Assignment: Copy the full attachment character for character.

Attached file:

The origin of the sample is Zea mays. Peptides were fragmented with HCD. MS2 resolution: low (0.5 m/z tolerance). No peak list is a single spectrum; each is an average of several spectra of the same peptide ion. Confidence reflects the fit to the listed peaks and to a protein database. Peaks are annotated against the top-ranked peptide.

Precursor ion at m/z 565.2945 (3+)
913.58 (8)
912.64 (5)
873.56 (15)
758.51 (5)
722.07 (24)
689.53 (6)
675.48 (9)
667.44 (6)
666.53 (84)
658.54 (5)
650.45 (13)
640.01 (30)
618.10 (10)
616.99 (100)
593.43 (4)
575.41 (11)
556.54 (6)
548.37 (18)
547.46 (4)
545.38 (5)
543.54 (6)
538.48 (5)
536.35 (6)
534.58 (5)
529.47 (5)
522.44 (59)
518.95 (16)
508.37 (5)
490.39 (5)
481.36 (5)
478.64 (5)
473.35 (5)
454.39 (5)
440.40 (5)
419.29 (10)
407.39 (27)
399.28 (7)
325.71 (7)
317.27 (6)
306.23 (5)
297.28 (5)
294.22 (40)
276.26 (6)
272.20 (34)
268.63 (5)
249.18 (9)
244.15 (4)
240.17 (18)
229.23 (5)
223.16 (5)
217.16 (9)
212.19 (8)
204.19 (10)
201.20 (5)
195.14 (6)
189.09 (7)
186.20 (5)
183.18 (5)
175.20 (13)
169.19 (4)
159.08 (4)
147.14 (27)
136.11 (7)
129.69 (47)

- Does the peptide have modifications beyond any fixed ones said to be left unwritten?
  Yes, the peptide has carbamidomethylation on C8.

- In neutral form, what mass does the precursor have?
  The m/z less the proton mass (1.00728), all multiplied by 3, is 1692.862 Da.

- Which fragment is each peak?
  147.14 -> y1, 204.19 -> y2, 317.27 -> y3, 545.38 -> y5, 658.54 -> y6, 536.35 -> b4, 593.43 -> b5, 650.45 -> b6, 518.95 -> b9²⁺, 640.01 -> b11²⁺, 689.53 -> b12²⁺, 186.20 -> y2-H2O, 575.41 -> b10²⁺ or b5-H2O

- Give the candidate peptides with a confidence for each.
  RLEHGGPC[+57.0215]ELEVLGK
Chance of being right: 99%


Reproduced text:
The origin of the sample is Zea mays. Peptides were fragmented with HCD. MS2 resolution: low (0.5 m/z tolerance). No peak list is a single spectrum; each is an average of several spectra of the same peptide ion. Confidence reflects the fit to the listed peaks and to a protein database. Peaks are annotated against the top-ranked peptide.

Precursor ion at m/z 565.2945 (3+)
913.58 (8)
912.64 (5)
873.56 (15)
758.51 (5)
722.07 (24)
689.53 (6)
675.48 (9)
667.44 (6)
666.53 (84)
658.54 (5)
650.45 (13)
640.01 (30)
618.10 (10)
616.99 (100)
593.43 (4)
575.41 (11)
556.54 (6)
548.37 (18)
547.46 (4)
545.38 (5)
543.54 (6)
538.48 (5)
536.35 (6)
534.58 (5)
529.47 (5)
522.44 (59)
518.95 (16)
508.37 (5)
490.39 (5)
481.36 (5)
478.64 (5)
473.35 (5)
454.39 (5)
440.40 (5)
419.29 (10)
407.39 (27)
399.28 (7)
325.71 (7)
317.27 (6)
306.23 (5)
297.28 (5)
294.22 (40)
276.26 (6)
272.20 (34)
268.63 (5)
249.18 (9)
244.15 (4)
240.17 (18)
229.23 (5)
223.16 (5)
217.16 (9)
212.19 (8)
204.19 (10)
201.20 (5)
195.14 (6)
189.09 (7)
186.20 (5)
183.18 (5)
175.20 (13)
169.19 (4)
159.08 (4)
147.14 (27)
136.11 (7)
129.69 (47)

- Does the peptide have modifications beyond any fixed ones said to be left unwritten?
  Yes, the peptide has carbamidomethylation on C8.

- In neutral form, what mass does the precursor have?
  The m/z less the proton mass (1.00728), all multiplied by 3, is 1692.862 Da.

- Which fragment is each peak?
  147.14 -> y1, 204.19 -> y2, 317.27 -> y3, 545.38 -> y5, 658.54 -> y6, 536.35 -> b4, 593.43 -> b5, 650.45 -> b6, 518.95 -> b9²⁺, 640.01 -> b11²⁺, 689.53 -> b12²⁺, 186.20 -> y2-H2O, 575.41 -> b10²⁺ or b5-H2O

- Give the candidate peptides with a confidence for each.
  RLEHGGPC[+57.0215]ELEVLGK
Chance of being right: 99%